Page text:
‘Magical’ Boston Qualifier Remains in Results at Disney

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Most course cutting at Disney is done towards the back of the pack. Some runners cut to avoid the infamous ‘balloon ladies’.

The balloon ladies are the unofficial sweepers. They start at the back of the pack and stay just ahead of pace needed to avoid being swept.

A combination of the course setup – with a long out and back and a general unwillingness by RunDisney to disqualify runners makes Disney an easy target.

In reality, disqualification means little to the back of the pack course cutters. For most of these runners, the on course photos and finisher medals are what they are there for, and an after the fact disqualification does nothing to discourage the behavior.

Over the past few years, however, I have found a fair number of runners that cut at Disney as a way to get into The Boston Marathon.

In February, one would be Boston Qualifier was disqualified from Disney. His time would have placed him fifth overall. Cheating your towards the top of the leader board will almost always result in a disqualification.

Over one month later, another Boston qualifier remains in the results. A quick review leaves no doubt that his result is not legitimate.

Through the half marathon, his pace followed a typical trend of someone who is tiring. His pace was increasing at a predictable pace. His pace from the half to 20 miles (5:11)was faster than the overall winner (5:26). It is clear that he cut the loop going through Animal Kingdom.

I don’t know whether this runner intends to use this time as a qualifier for another race such as Boston. It is my hope that he is not given the opportunity.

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12 COMMENTS

  1. Disney awards age group awards through fifth place, so this guy is stealing an actual physical award from someone. The awards are mailed out after they are verified, so Disney may end up disqualifying him anyway, but it is surprising that they have not already.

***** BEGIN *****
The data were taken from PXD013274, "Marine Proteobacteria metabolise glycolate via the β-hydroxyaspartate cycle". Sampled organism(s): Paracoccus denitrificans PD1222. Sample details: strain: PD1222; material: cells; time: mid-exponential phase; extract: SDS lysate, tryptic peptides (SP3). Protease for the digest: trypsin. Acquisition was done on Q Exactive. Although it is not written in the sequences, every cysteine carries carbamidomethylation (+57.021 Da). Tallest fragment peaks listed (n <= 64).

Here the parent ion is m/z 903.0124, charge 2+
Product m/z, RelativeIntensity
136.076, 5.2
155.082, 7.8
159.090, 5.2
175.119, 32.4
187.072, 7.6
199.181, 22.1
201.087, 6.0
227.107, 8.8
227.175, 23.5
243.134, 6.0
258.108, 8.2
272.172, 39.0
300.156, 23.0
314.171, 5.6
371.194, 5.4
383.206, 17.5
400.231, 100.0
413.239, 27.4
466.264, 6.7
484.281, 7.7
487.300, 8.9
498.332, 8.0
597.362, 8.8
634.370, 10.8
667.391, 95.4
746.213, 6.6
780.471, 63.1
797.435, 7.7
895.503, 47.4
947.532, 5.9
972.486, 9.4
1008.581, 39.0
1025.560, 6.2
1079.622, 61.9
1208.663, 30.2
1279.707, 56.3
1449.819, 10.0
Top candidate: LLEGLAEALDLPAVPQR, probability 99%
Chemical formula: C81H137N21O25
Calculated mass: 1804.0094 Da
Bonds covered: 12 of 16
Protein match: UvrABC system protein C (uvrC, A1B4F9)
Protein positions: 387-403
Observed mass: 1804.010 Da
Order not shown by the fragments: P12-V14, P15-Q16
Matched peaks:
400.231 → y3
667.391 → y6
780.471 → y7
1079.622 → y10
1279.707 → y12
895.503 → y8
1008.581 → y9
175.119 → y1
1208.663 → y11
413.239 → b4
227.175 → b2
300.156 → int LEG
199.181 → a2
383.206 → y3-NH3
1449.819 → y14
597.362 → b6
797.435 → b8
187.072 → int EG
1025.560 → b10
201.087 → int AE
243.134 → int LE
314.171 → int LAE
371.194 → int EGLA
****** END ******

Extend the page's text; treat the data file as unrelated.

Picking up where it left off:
2. I’m confused as to how you would skip a loop at the Animal Kingdom. Unless they changed the course in 2020, you cross the 13.1 mark in Animal Kingdom and it has a chip recorder, just before Expedition Everest. I would think there would be more of a possibility of skipping some mileage at ESPN before getting to Hollywood Studios. Either way, I just can’t understand why someone would put in the miles to train for this and then cheat. Definitely enjoy reading this site!

    • Yes, the course was changed because of construction. The beginning was back to how it was before the the 25th anniversary, so you hit Magic Kingdom ~ mile 10 and then after Magic Kingdom, Animal Kingdom and Blizzard Beaches were both easily cutable loops before going to Hollywood Studios and finishing at Epcot.

      Also, because of the heat, they “modified” the course so that later finishers all skipped the Blizzard Beach loop. I finished ~5:40 and shortly after I finished, I got a text from a friend that she was being diverted to skip Blizzard Beach. The results do no indicate who did/did not do Blizzard Beach other than those that would have gotten age group awards are labeled with an * if they finished too slow to have done that loop (generally old and smaller age groups).

      • Wow.. I heard it was really hot this year (unlike the two FREEZING runs I did in 17 and 18) but didn’t realize they shortened it for people. So is ESPN skipped altogether?

    • Not sure why this interested me, but based upon the paces run you could estimate that the runner cut ~2 miles from the course. Checking the Disney course map there appears to be a spot at ESPN where a runner could easily cut about 1.5 miles or more off the course shortly after mile 18 to just before the mile 20 mat inside Champion stadium. To do so you’d simply need to run straight past field 19 and the HP field house rather than doing the loop around the perimeter of the park. If there were port-a-potties at those corners it would not be unreasonable to see someone running to/from these locations. (I’ve never run the race so wouldn’t know).

  3. If you look at this runners times on Athlinks his fastest previous Marathon was 3:35:10 (2018 Disney Marathon) which would mean he beat his PR by 40 minutes.

  4. He had a good run so that is why the cheating is more interesting to me. The pace generally indicates a 3:09 run. I understand that cheating be based solely on getting a BQ (3:03) but people that talented that cheat always seem weird to me–you could actually achieve the goal and feel great about it.

Comments are closed.